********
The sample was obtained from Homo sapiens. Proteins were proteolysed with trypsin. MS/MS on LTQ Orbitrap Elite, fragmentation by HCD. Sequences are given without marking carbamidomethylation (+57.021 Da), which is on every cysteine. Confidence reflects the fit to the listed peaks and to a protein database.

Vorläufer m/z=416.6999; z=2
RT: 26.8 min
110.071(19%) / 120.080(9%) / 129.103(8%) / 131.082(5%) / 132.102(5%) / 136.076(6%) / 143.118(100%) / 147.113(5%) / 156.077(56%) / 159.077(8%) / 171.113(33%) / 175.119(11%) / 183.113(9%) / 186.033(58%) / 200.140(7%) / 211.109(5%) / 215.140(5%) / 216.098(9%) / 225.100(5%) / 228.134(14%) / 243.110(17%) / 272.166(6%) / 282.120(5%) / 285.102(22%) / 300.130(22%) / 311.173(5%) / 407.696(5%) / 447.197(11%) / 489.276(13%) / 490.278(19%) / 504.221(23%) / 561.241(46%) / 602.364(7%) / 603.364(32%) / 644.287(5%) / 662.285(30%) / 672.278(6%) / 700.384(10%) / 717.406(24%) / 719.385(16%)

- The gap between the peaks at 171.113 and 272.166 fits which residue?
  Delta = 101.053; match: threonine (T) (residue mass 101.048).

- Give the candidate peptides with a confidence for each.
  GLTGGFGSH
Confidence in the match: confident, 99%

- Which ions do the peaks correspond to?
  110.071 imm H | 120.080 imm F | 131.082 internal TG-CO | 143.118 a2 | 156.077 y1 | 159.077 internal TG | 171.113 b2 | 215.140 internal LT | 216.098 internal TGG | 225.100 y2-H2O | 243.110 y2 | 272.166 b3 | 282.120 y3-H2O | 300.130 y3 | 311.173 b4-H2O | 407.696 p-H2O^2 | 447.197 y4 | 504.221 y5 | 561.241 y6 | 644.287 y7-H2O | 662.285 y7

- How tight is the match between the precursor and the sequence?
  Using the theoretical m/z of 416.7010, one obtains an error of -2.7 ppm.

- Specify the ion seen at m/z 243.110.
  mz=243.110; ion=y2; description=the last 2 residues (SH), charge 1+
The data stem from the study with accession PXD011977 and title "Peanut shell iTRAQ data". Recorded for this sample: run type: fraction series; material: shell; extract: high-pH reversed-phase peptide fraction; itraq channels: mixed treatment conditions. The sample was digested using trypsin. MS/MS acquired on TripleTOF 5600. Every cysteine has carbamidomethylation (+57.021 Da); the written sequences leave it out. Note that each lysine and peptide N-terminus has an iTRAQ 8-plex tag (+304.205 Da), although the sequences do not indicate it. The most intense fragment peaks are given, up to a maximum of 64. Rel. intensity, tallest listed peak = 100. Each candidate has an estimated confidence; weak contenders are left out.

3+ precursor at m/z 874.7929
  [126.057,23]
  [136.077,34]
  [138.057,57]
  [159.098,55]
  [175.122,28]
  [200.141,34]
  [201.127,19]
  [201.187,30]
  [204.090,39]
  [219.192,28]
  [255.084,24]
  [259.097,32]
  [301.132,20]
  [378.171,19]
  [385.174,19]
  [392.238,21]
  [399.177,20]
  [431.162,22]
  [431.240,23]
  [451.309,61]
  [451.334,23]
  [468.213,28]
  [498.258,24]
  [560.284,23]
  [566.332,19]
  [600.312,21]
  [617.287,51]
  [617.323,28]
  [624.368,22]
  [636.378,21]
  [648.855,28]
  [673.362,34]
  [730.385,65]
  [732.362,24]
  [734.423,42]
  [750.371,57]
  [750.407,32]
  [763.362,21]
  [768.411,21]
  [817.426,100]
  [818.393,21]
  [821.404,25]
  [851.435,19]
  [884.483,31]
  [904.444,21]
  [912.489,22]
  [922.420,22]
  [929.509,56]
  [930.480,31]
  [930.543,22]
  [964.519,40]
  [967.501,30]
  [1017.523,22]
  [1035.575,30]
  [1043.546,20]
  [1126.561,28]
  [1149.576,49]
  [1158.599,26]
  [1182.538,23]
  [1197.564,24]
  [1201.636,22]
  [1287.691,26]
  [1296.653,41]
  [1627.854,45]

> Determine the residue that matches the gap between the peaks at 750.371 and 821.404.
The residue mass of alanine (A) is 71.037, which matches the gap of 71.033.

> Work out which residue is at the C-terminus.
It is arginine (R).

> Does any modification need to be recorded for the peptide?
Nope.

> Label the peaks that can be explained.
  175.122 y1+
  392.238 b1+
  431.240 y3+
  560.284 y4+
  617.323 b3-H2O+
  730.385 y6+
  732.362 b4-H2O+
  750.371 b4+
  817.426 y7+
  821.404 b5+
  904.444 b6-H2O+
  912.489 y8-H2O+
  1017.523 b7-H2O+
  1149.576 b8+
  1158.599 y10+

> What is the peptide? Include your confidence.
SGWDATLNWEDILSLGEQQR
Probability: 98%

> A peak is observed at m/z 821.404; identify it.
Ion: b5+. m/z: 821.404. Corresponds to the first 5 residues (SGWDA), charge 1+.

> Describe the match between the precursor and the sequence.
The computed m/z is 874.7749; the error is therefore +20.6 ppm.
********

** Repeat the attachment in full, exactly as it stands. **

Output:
The sample was obtained from Homo sapiens. Proteins were proteolysed with trypsin. MS/MS on LTQ Orbitrap Elite, fragmentation by HCD. Sequences are given without marking carbamidomethylation (+57.021 Da), which is on every cysteine. Confidence reflects the fit to the listed peaks and to a protein database.

Vorläufer m/z=416.6999; z=2
RT: 26.8 min
110.071(19%) / 120.080(9%) / 129.103(8%) / 131.082(5%) / 132.102(5%) / 136.076(6%) / 143.118(100%) / 147.113(5%) / 156.077(56%) / 159.077(8%) / 171.113(33%) / 175.119(11%) / 183.113(9%) / 186.033(58%) / 200.140(7%) / 211.109(5%) / 215.140(5%) / 216.098(9%) / 225.100(5%) / 228.134(14%) / 243.110(17%) / 272.166(6%) / 282.120(5%) / 285.102(22%) / 300.130(22%) / 311.173(5%) / 407.696(5%) / 447.197(11%) / 489.276(13%) / 490.278(19%) / 504.221(23%) / 561.241(46%) / 602.364(7%) / 603.364(32%) / 644.287(5%) / 662.285(30%) / 672.278(6%) / 700.384(10%) / 717.406(24%) / 719.385(16%)

- The gap between the peaks at 171.113 and 272.166 fits which residue?
  Delta = 101.053; match: threonine (T) (residue mass 101.048).

- Give the candidate peptides with a confidence for each.
  GLTGGFGSH
Confidence in the match: confident, 99%

- Which ions do the peaks correspond to?
  110.071 imm H | 120.080 imm F | 131.082 internal TG-CO | 143.118 a2 | 156.077 y1 | 159.077 internal TG | 171.113 b2 | 215.140 internal LT | 216.098 internal TGG | 225.100 y2-H2O | 243.110 y2 | 272.166 b3 | 282.120 y3-H2O | 300.130 y3 | 311.173 b4-H2O | 407.696 p-H2O^2 | 447.197 y4 | 504.221 y5 | 561.241 y6 | 644.287 y7-H2O | 662.285 y7

- How tight is the match between the precursor and the sequence?
  Using the theoretical m/z of 416.7010, one obtains an error of -2.7 ppm.

- Specify the ion seen at m/z 243.110.
  mz=243.110; ion=y2; description=the last 2 residues (SH), charge 1+
The data stem from the study with accession PXD011977 and title "Peanut shell iTRAQ data". Recorded for this sample: run type: fraction series; material: shell; extract: high-pH reversed-phase peptide fraction; itraq channels: mixed treatment conditions. The sample was digested using trypsin. MS/MS acquired on TripleTOF 5600. Every cysteine has carbamidomethylation (+57.021 Da); the written sequences leave it out. Note that each lysine and peptide N-terminus has an iTRAQ 8-plex tag (+304.205 Da), although the sequences do not indicate it. The most intense fragment peaks are given, up to a maximum of 64. Rel. intensity, tallest listed peak = 100. Each candidate has an estimated confidence; weak contenders are left out.

3+ precursor at m/z 874.7929
  [126.057,23]
  [136.077,34]
  [138.057,57]
  [159.098,55]
  [175.122,28]
  [200.141,34]
  [201.127,19]
  [201.187,30]
  [204.090,39]
  [219.192,28]
  [255.084,24]
  [259.097,32]
  [301.132,20]
  [378.171,19]
  [385.174,19]
  [392.238,21]
  [399.177,20]
  [431.162,22]
  [431.240,23]
  [451.309,61]
  [451.334,23]
  [468.213,28]
  [498.258,24]
  [560.284,23]
  [566.332,19]
  [600.312,21]
  [617.287,51]
  [617.323,28]
  [624.368,22]
  [636.378,21]
  [648.855,28]
  [673.362,34]
  [730.385,65]
  [732.362,24]
  [734.423,42]
  [750.371,57]
  [750.407,32]
  [763.362,21]
  [768.411,21]
  [817.426,100]
  [818.393,21]
  [821.404,25]
  [851.435,19]
  [884.483,31]
  [904.444,21]
  [912.489,22]
  [922.420,22]
  [929.509,56]
  [930.480,31]
  [930.543,22]
  [964.519,40]
  [967.501,30]
  [1017.523,22]
  [1035.575,30]
  [1043.546,20]
  [1126.561,28]
  [1149.576,49]
  [1158.599,26]
  [1182.538,23]
  [1197.564,24]
  [1201.636,22]
  [1287.691,26]
  [1296.653,41]
  [1627.854,45]

> Determine the residue that matches the gap between the peaks at 750.371 and 821.404.
The residue mass of alanine (A) is 71.037, which matches the gap of 71.033.

> Work out which residue is at the C-terminus.
It is arginine (R).

> Does any modification need to be recorded for the peptide?
Nope.

> Label the peaks that can be explained.
  175.122 y1+
  392.238 b1+
  431.240 y3+
  560.284 y4+
  617.323 b3-H2O+
  730.385 y6+
  732.362 b4-H2O+
  750.371 b4+
  817.426 y7+
  821.404 b5+
  904.444 b6-H2O+
  912.489 y8-H2O+
  1017.523 b7-H2O+
  1149.576 b8+
  1158.599 y10+

> What is the peptide? Include your confidence.
SGWDATLNWEDILSLGEQQR
Probability: 98%

> A peak is observed at m/z 821.404; identify it.
Ion: b5+. m/z: 821.404. Corresponds to the first 5 residues (SGWDA), charge 1+.

> Describe the match between the precursor and the sequence.
The computed m/z is 874.7749; the error is therefore +20.6 ppm.